Replacing director Zack Snyder–who left the film to deal with a family tragedy–with Joss Whedon, reads on paper as solid strategy. Whedon had a substantial hand in developing the first two phases of Marvel’s incalculably successful cinematic universe and set the precedent for epic superhero team-ups with The Avengers and it’s sequel. It’s reasonable to view Zack Snyder as the DC and analogue to Whedon, but the two directors differ vastly in craftsmanship, from the tone of the dialogue to the visual style. Snyder has proven his mastery of visuals but his story-telling is all over the map while Whedon has a better command of dialogue and plot cohesion but his films all share a non-distinct, TV aesthetic. With such complimentary skill-sets, the two directors would probably make a natural team if they were working in conjunction, but with Whedon doing reshoots and inserting them into Snyder’s film, Justice League feels wildly disjointed, often in the space of single scenes.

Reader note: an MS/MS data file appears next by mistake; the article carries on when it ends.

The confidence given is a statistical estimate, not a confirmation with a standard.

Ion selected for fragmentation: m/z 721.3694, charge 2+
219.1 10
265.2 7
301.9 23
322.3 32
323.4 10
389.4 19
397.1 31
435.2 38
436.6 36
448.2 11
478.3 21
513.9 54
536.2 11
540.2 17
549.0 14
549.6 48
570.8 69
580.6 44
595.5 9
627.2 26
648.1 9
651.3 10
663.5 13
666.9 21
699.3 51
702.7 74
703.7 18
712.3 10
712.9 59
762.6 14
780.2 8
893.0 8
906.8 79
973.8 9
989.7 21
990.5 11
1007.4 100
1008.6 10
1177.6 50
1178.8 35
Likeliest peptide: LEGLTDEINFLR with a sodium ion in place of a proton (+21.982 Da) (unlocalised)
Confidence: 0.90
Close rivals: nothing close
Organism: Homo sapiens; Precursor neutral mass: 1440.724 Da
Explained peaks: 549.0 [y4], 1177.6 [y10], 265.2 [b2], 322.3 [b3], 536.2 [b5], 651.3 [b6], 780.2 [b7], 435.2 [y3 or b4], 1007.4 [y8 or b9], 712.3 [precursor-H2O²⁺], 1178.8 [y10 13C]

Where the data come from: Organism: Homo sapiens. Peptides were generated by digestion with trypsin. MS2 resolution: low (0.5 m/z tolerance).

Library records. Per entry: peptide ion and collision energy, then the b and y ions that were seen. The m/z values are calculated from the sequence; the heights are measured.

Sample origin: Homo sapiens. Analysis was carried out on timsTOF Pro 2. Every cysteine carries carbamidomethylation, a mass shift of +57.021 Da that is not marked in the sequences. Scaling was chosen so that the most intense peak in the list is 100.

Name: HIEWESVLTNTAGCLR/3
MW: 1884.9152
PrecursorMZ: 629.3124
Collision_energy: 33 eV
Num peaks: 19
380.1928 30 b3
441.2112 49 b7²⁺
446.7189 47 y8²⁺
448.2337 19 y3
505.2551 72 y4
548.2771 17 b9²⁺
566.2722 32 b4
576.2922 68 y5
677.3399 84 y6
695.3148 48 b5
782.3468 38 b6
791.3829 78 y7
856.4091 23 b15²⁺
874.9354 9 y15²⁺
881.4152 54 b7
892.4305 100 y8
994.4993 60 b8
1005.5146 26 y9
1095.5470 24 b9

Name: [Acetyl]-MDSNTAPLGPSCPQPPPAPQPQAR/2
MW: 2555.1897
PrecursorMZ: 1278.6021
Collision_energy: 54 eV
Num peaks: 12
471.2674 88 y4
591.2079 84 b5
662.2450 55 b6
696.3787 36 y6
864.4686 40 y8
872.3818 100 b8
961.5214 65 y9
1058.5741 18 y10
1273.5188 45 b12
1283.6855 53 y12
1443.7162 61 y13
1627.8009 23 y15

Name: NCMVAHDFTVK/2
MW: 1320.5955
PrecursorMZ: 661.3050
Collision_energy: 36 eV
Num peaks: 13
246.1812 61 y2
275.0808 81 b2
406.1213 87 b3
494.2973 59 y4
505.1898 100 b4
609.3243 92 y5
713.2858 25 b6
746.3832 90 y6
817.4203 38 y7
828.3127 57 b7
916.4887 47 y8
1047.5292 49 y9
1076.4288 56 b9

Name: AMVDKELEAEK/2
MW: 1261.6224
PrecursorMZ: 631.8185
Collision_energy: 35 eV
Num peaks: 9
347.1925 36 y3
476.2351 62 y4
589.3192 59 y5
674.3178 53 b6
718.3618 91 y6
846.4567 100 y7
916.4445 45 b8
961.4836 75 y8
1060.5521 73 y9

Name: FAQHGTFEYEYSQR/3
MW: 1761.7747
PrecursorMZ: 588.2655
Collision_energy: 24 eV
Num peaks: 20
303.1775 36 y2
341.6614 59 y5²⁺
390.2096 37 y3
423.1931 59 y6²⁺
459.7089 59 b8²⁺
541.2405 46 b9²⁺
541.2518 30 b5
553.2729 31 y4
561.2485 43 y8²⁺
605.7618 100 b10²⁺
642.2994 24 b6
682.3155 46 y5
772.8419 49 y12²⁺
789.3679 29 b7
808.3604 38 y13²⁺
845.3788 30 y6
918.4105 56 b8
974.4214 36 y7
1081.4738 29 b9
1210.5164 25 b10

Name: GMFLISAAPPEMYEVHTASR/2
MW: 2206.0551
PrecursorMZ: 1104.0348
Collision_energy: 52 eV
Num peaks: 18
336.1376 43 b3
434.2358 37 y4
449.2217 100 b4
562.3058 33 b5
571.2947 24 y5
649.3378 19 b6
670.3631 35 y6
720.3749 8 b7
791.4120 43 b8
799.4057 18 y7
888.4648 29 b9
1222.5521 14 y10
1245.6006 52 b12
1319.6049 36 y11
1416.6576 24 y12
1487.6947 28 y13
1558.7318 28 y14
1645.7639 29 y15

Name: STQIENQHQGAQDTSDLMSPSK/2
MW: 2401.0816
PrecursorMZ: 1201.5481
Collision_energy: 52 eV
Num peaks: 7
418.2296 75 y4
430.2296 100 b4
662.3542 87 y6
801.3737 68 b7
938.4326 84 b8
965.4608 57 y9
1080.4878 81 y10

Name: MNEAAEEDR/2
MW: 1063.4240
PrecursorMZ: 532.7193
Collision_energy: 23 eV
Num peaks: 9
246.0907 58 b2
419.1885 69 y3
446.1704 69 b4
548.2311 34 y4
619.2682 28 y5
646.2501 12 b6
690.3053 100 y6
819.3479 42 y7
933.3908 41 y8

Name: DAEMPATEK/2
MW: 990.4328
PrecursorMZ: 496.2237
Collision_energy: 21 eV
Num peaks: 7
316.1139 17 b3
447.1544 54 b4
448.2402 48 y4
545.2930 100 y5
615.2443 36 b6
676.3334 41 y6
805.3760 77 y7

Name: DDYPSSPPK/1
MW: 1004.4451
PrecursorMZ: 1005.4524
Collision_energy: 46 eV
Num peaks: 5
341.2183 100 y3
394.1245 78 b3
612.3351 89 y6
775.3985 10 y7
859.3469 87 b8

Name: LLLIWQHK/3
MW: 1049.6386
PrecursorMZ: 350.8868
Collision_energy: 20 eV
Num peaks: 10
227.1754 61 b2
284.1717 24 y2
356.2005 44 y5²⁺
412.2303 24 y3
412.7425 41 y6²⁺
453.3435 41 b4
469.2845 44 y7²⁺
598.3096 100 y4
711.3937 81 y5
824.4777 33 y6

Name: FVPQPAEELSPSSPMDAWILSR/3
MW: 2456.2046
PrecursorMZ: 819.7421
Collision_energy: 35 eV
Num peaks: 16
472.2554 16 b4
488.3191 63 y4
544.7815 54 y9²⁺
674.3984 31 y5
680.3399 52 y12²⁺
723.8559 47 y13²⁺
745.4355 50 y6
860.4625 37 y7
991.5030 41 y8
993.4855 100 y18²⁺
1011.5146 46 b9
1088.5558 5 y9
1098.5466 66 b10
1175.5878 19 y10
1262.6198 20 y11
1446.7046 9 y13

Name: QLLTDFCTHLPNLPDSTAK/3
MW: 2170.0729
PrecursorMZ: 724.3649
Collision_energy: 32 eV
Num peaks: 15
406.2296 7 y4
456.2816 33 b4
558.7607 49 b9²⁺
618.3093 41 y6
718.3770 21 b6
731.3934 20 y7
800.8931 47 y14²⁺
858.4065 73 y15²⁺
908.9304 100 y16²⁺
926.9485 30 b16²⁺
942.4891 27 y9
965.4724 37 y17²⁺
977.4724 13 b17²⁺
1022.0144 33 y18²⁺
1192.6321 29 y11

I can only postulate at how much of the film each director contributes to the final product, but, educated guess, I would say the film is largely Whedon’s, even if it only has Snyder’s name on it. This bodes well for five out of our six main heroes, especially the three new ones. Ezra Miller as the hyperactive, carbo-loading Flash is bound to be the breakout of the film—the comic relief characters usually are—but his comedy refreshingly relies on physical gags rather than an avalanche of rapid-fire quips like Rocket Raccoon or Iron Man. Ray Fisher and Jason Momoa as Cyborg and Aquaman get shortchanged (you think someone with command of THE ENTIRE OCEAN would be higher valued) but both get in a few good lines and prove their worth as leads in their inevitable spin-offs. Gal Gadot retains her commanding performance from Wonder Woman and Henry Cavill seems to have finally grown into the role of Superman, though his screen time is limited so I suppose I should reserve judgement. The movie is full of the small, banter-y moments that Whedon is proven to excel at and the joking never gets as smug/cutesy as it tended to when The Avengers were under his care, but some of the pithy humor does feel one-size-fits-all and not every character in the League is meant to be constantly cracking wise. We’ll get to Batman in a moment.